A family affair

Wednesday 06 Mar 2013

LA’s Wilshire Grand Tower on track to complete in 2017

Timing is everything as they say. And timing was certainly key for the Wilshire Grand Tower, a 73-storey skyscraper that has been in planning for more than 20 years now and is now destined to become a reality. Designed by David Martin of the Los Angeles based AC Martin Partners, the tower will be the tallest building on the West Coast.

It will house offices on the lower levels and a 500-room luxury hotel above that will welcome visitors into a dramatic sky lobby located 70 floors up that will take them through a thicketed bamboo forest before delivering them to an open lobby where they can take in the views of the Pacific Ocean, the iconic Hollywood sign, and the Griffith Observatory. It’s an experience intended to be dramatic but after all it is Los Angeles and David Martin feels a building this special should deliver something extraordinary.

‘It’s the kind of commission that architects dream of when they’re in design school’, said Martin, who described the gig designing the tallest building in the city as a ‘very exciting journey’ and a project that has kept his office hopping after a long, slow period in which he managed to keep things going but had to lay off staff. It’s an opportunity of a lifetime, but for Martin it’s about so much more than putting his signature on the skyline.

On a personal level, the project presented the unprecedented opportunity to build on his family’s legacy. When completed, the Wilshire Grand tower and one other building in Los Angeles, that being City Hall (a building designed by Martin’s grandfather in 1928) will be the only two buildings in the city to put their mark on LA’s skyline, punctuating it with distinctive spires. All of the others tall buildings in the city have flat roofs.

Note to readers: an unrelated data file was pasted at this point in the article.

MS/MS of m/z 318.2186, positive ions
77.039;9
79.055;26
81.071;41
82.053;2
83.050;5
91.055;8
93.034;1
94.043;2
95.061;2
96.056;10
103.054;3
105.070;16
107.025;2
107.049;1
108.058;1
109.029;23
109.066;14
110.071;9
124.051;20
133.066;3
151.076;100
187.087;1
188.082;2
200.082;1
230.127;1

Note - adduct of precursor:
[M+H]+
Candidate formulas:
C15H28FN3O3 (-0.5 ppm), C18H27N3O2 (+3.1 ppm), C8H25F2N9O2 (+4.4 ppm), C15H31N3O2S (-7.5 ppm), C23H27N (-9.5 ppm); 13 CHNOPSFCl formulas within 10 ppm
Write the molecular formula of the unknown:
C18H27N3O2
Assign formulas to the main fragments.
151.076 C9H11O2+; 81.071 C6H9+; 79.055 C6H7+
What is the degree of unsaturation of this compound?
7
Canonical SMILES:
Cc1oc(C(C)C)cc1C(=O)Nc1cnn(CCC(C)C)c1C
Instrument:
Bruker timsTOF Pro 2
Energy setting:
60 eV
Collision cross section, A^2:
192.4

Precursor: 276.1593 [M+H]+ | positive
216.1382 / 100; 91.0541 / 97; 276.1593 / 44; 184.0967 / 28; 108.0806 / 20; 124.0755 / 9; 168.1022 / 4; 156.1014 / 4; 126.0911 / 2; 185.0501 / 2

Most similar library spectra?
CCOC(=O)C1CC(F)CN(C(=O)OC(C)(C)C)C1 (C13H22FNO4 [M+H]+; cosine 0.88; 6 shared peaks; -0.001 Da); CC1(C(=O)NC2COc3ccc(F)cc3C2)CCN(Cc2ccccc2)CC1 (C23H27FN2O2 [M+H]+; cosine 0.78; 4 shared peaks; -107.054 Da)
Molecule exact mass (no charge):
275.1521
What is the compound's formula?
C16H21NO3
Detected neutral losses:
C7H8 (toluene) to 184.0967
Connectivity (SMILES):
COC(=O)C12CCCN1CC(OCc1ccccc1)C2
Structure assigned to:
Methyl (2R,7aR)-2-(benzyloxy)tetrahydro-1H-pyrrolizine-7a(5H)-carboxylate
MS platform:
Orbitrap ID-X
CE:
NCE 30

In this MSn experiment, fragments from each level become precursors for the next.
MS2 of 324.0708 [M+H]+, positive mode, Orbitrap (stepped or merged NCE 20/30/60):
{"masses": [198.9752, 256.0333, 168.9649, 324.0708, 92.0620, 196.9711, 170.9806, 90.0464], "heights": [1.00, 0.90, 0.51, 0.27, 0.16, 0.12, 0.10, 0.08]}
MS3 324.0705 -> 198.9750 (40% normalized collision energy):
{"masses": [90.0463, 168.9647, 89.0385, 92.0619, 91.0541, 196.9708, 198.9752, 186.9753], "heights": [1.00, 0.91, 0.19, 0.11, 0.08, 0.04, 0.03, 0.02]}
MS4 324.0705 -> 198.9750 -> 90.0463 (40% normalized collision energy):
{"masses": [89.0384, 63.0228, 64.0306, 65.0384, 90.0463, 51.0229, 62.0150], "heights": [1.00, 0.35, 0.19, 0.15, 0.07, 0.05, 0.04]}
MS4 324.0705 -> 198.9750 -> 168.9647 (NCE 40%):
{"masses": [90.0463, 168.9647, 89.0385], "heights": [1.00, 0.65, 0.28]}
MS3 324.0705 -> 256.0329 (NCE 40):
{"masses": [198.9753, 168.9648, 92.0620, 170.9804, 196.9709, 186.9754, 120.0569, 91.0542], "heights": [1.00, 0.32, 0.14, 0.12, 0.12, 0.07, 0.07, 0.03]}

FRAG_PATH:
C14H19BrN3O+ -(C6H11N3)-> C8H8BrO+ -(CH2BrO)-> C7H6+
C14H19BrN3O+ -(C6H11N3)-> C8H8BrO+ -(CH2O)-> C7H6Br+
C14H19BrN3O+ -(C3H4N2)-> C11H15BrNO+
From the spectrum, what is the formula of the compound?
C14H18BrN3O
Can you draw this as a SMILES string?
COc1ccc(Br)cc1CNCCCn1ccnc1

Until recently flat roofs were mandated on all tall buildings by the city’s fire code. They were needed to support heliports which were seen as the first line of defense for fighting raging fires in skyscrapers. ‘Times are different now’, said Martin. ‘There are new technologies that have come along since 9/11’, such as the hardened core with high-speed elevators and redundant staircases, that now make it possible to design safer buildings in Los Angeles, and ones with a dramatic top. While the regulation still exists, Martin was able to convince the city to allow his team to build a a building that would culminate in a dramatic finish. ‘While some say the building looks like a sail and others say it looks like a wing standing on its end the building’s design is dictated by function’, said Martin.

The tower’s design is informed by three ideas. Martin wanted to make a nod to City Hall, he wanted to rethink the idea of creating a sense of place and rather than establish it at ground level he wanted to do it 1000 feet up, and he wanted also to create a urban space at ground level that was on par with New York’s Rockefeller Center. The form of the building is predicated on the site area there was to work with and the sun angles. ‘The building is oriented East West and its curvy facades are there to catch the sun’, said Martin. He designed the tower to be transparent and light weight to contrast with the surrounding buildings, which are mostly glass and granite....’buildings that have weight and gravitas’, he said.

‘Construction is on track’, said Martin. The $1bn mixed use tower developed by Korean Airlines will replace the Wilshire Grand Hotel and office site in the heart of Downtown LA’s Financial District. The project is slated to complete in 2017.

Sharon McHugh
US Correspondent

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